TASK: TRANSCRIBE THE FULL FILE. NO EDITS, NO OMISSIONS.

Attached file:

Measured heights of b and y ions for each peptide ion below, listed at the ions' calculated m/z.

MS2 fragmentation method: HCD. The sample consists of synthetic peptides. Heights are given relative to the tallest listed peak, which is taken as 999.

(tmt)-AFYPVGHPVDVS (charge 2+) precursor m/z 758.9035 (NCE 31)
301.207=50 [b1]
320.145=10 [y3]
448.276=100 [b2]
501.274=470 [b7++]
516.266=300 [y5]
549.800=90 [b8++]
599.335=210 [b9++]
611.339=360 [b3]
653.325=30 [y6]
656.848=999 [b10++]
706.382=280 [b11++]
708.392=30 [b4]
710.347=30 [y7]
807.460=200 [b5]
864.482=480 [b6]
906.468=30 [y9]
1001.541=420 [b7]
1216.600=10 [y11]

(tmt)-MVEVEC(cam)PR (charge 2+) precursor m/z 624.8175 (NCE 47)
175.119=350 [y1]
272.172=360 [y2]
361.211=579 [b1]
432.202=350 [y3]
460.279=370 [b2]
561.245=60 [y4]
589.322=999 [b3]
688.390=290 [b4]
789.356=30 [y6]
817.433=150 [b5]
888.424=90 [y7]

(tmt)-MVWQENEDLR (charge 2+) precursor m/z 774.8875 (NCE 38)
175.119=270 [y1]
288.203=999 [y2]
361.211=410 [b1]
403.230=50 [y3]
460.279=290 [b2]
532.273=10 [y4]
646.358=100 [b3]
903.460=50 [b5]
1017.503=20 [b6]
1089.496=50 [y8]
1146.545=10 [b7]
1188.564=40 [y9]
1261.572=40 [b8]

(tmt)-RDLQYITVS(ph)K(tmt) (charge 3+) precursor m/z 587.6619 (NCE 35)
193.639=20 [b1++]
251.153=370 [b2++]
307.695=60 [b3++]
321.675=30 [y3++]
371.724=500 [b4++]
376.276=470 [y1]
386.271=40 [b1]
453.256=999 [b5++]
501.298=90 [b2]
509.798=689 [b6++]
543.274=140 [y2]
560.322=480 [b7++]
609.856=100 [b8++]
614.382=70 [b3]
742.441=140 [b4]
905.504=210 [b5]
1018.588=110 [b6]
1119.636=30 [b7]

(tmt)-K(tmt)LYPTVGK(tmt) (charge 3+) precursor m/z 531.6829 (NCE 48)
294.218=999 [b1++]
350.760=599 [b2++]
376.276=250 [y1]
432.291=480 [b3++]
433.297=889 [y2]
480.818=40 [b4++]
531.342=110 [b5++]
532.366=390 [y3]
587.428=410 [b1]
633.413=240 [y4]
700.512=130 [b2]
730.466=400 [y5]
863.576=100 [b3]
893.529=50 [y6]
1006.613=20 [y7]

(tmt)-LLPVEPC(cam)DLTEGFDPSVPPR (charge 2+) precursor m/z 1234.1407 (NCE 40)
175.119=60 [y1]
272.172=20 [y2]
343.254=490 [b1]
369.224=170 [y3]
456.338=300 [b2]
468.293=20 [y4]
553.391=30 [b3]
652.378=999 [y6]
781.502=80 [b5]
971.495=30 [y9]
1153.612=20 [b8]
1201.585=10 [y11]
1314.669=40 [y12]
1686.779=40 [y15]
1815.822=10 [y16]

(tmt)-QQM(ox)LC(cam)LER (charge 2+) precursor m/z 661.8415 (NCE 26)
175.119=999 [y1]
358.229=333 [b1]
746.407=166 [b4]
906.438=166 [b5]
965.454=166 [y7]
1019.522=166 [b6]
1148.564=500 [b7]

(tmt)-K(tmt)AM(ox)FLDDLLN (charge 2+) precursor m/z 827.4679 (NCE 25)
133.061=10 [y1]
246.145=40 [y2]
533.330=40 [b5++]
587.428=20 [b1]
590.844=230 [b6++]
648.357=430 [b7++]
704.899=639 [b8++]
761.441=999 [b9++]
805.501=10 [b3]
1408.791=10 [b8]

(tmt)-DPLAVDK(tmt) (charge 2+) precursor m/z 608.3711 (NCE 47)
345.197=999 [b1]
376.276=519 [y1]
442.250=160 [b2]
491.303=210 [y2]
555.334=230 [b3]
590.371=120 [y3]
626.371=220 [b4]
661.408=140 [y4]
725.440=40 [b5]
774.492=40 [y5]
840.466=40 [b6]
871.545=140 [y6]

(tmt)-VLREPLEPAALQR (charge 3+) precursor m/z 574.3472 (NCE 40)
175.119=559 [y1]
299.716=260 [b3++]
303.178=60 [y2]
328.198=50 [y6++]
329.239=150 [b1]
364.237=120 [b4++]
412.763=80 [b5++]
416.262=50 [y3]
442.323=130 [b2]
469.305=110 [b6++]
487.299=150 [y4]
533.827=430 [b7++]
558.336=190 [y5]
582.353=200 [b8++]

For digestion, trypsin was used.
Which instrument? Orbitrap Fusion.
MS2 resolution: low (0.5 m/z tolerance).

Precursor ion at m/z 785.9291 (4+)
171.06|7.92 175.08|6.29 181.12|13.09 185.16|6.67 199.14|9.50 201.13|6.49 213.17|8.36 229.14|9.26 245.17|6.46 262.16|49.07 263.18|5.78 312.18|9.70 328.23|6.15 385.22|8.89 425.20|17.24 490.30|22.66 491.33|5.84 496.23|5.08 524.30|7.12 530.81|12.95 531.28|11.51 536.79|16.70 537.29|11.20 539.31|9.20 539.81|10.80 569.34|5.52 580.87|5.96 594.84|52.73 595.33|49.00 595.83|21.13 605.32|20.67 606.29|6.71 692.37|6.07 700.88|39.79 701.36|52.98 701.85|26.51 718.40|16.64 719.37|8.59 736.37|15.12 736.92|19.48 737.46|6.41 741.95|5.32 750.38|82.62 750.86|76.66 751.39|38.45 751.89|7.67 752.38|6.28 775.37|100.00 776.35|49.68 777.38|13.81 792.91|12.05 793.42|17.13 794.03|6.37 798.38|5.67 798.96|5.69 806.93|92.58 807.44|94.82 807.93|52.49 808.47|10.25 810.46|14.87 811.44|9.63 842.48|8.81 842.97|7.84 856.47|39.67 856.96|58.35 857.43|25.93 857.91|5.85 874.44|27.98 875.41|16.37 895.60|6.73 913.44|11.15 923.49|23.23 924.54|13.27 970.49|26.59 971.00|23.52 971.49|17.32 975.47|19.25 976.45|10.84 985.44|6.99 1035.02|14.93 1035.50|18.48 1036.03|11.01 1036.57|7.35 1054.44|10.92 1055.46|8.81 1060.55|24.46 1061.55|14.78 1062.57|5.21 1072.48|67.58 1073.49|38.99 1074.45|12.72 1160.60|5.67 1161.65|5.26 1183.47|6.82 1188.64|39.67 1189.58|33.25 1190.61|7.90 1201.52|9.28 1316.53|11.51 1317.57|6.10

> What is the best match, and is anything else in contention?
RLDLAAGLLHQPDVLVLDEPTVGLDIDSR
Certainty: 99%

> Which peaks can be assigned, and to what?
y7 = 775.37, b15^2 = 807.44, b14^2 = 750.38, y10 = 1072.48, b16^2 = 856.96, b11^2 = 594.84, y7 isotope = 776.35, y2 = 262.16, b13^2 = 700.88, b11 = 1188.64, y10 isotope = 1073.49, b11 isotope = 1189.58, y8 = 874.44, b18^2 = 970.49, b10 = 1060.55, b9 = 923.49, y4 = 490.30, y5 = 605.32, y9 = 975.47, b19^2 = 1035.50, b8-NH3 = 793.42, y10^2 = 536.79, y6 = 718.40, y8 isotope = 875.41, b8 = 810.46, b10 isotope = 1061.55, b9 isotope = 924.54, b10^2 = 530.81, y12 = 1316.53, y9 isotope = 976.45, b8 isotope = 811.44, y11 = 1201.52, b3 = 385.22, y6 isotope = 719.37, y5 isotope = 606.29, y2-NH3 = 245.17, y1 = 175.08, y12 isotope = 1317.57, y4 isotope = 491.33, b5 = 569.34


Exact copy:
Measured heights of b and y ions for each peptide ion below, listed at the ions' calculated m/z.

MS2 fragmentation method: HCD. The sample consists of synthetic peptides. Heights are given relative to the tallest listed peak, which is taken as 999.

(tmt)-AFYPVGHPVDVS (charge 2+) precursor m/z 758.9035 (NCE 31)
301.207=50 [b1]
320.145=10 [y3]
448.276=100 [b2]
501.274=470 [b7++]
516.266=300 [y5]
549.800=90 [b8++]
599.335=210 [b9++]
611.339=360 [b3]
653.325=30 [y6]
656.848=999 [b10++]
706.382=280 [b11++]
708.392=30 [b4]
710.347=30 [y7]
807.460=200 [b5]
864.482=480 [b6]
906.468=30 [y9]
1001.541=420 [b7]
1216.600=10 [y11]

(tmt)-MVEVEC(cam)PR (charge 2+) precursor m/z 624.8175 (NCE 47)
175.119=350 [y1]
272.172=360 [y2]
361.211=579 [b1]
432.202=350 [y3]
460.279=370 [b2]
561.245=60 [y4]
589.322=999 [b3]
688.390=290 [b4]
789.356=30 [y6]
817.433=150 [b5]
888.424=90 [y7]

(tmt)-MVWQENEDLR (charge 2+) precursor m/z 774.8875 (NCE 38)
175.119=270 [y1]
288.203=999 [y2]
361.211=410 [b1]
403.230=50 [y3]
460.279=290 [b2]
532.273=10 [y4]
646.358=100 [b3]
903.460=50 [b5]
1017.503=20 [b6]
1089.496=50 [y8]
1146.545=10 [b7]
1188.564=40 [y9]
1261.572=40 [b8]

(tmt)-RDLQYITVS(ph)K(tmt) (charge 3+) precursor m/z 587.6619 (NCE 35)
193.639=20 [b1++]
251.153=370 [b2++]
307.695=60 [b3++]
321.675=30 [y3++]
371.724=500 [b4++]
376.276=470 [y1]
386.271=40 [b1]
453.256=999 [b5++]
501.298=90 [b2]
509.798=689 [b6++]
543.274=140 [y2]
560.322=480 [b7++]
609.856=100 [b8++]
614.382=70 [b3]
742.441=140 [b4]
905.504=210 [b5]
1018.588=110 [b6]
1119.636=30 [b7]

(tmt)-K(tmt)LYPTVGK(tmt) (charge 3+) precursor m/z 531.6829 (NCE 48)
294.218=999 [b1++]
350.760=599 [b2++]
376.276=250 [y1]
432.291=480 [b3++]
433.297=889 [y2]
480.818=40 [b4++]
531.342=110 [b5++]
532.366=390 [y3]
587.428=410 [b1]
633.413=240 [y4]
700.512=130 [b2]
730.466=400 [y5]
863.576=100 [b3]
893.529=50 [y6]
1006.613=20 [y7]

(tmt)-LLPVEPC(cam)DLTEGFDPSVPPR (charge 2+) precursor m/z 1234.1407 (NCE 40)
175.119=60 [y1]
272.172=20 [y2]
343.254=490 [b1]
369.224=170 [y3]
456.338=300 [b2]
468.293=20 [y4]
553.391=30 [b3]
652.378=999 [y6]
781.502=80 [b5]
971.495=30 [y9]
1153.612=20 [b8]
1201.585=10 [y11]
1314.669=40 [y12]
1686.779=40 [y15]
1815.822=10 [y16]

(tmt)-QQM(ox)LC(cam)LER (charge 2+) precursor m/z 661.8415 (NCE 26)
175.119=999 [y1]
358.229=333 [b1]
746.407=166 [b4]
906.438=166 [b5]
965.454=166 [y7]
1019.522=166 [b6]
1148.564=500 [b7]

(tmt)-K(tmt)AM(ox)FLDDLLN (charge 2+) precursor m/z 827.4679 (NCE 25)
133.061=10 [y1]
246.145=40 [y2]
533.330=40 [b5++]
587.428=20 [b1]
590.844=230 [b6++]
648.357=430 [b7++]
704.899=639 [b8++]
761.441=999 [b9++]
805.501=10 [b3]
1408.791=10 [b8]

(tmt)-DPLAVDK(tmt) (charge 2+) precursor m/z 608.3711 (NCE 47)
345.197=999 [b1]
376.276=519 [y1]
442.250=160 [b2]
491.303=210 [y2]
555.334=230 [b3]
590.371=120 [y3]
626.371=220 [b4]
661.408=140 [y4]
725.440=40 [b5]
774.492=40 [y5]
840.466=40 [b6]
871.545=140 [y6]

(tmt)-VLREPLEPAALQR (charge 3+) precursor m/z 574.3472 (NCE 40)
175.119=559 [y1]
299.716=260 [b3++]
303.178=60 [y2]
328.198=50 [y6++]
329.239=150 [b1]
364.237=120 [b4++]
412.763=80 [b5++]
416.262=50 [y3]
442.323=130 [b2]
469.305=110 [b6++]
487.299=150 [y4]
533.827=430 [b7++]
558.336=190 [y5]
582.353=200 [b8++]

For digestion, trypsin was used.
Which instrument? Orbitrap Fusion.
MS2 resolution: low (0.5 m/z tolerance).

Precursor ion at m/z 785.9291 (4+)
171.06|7.92 175.08|6.29 181.12|13.09 185.16|6.67 199.14|9.50 201.13|6.49 213.17|8.36 229.14|9.26 245.17|6.46 262.16|49.07 263.18|5.78 312.18|9.70 328.23|6.15 385.22|8.89 425.20|17.24 490.30|22.66 491.33|5.84 496.23|5.08 524.30|7.12 530.81|12.95 531.28|11.51 536.79|16.70 537.29|11.20 539.31|9.20 539.81|10.80 569.34|5.52 580.87|5.96 594.84|52.73 595.33|49.00 595.83|21.13 605.32|20.67 606.29|6.71 692.37|6.07 700.88|39.79 701.36|52.98 701.85|26.51 718.40|16.64 719.37|8.59 736.37|15.12 736.92|19.48 737.46|6.41 741.95|5.32 750.38|82.62 750.86|76.66 751.39|38.45 751.89|7.67 752.38|6.28 775.37|100.00 776.35|49.68 777.38|13.81 792.91|12.05 793.42|17.13 794.03|6.37 798.38|5.67 798.96|5.69 806.93|92.58 807.44|94.82 807.93|52.49 808.47|10.25 810.46|14.87 811.44|9.63 842.48|8.81 842.97|7.84 856.47|39.67 856.96|58.35 857.43|25.93 857.91|5.85 874.44|27.98 875.41|16.37 895.60|6.73 913.44|11.15 923.49|23.23 924.54|13.27 970.49|26.59 971.00|23.52 971.49|17.32 975.47|19.25 976.45|10.84 985.44|6.99 1035.02|14.93 1035.50|18.48 1036.03|11.01 1036.57|7.35 1054.44|10.92 1055.46|8.81 1060.55|24.46 1061.55|14.78 1062.57|5.21 1072.48|67.58 1073.49|38.99 1074.45|12.72 1160.60|5.67 1161.65|5.26 1183.47|6.82 1188.64|39.67 1189.58|33.25 1190.61|7.90 1201.52|9.28 1316.53|11.51 1317.57|6.10

> What is the best match, and is anything else in contention?
RLDLAAGLLHQPDVLVLDEPTVGLDIDSR
Certainty: 99%

> Which peaks can be assigned, and to what?
y7 = 775.37, b15^2 = 807.44, b14^2 = 750.38, y10 = 1072.48, b16^2 = 856.96, b11^2 = 594.84, y7 isotope = 776.35, y2 = 262.16, b13^2 = 700.88, b11 = 1188.64, y10 isotope = 1073.49, b11 isotope = 1189.58, y8 = 874.44, b18^2 = 970.49, b10 = 1060.55, b9 = 923.49, y4 = 490.30, y5 = 605.32, y9 = 975.47, b19^2 = 1035.50, b8-NH3 = 793.42, y10^2 = 536.79, y6 = 718.40, y8 isotope = 875.41, b8 = 810.46, b10 isotope = 1061.55, b9 isotope = 924.54, b10^2 = 530.81, y12 = 1316.53, y9 isotope = 976.45, b8 isotope = 811.44, y11 = 1201.52, b3 = 385.22, y6 isotope = 719.37, y5 isotope = 606.29, y2-NH3 = 245.17, y1 = 175.08, y12 isotope = 1317.57, y4 isotope = 491.33, b5 = 569.34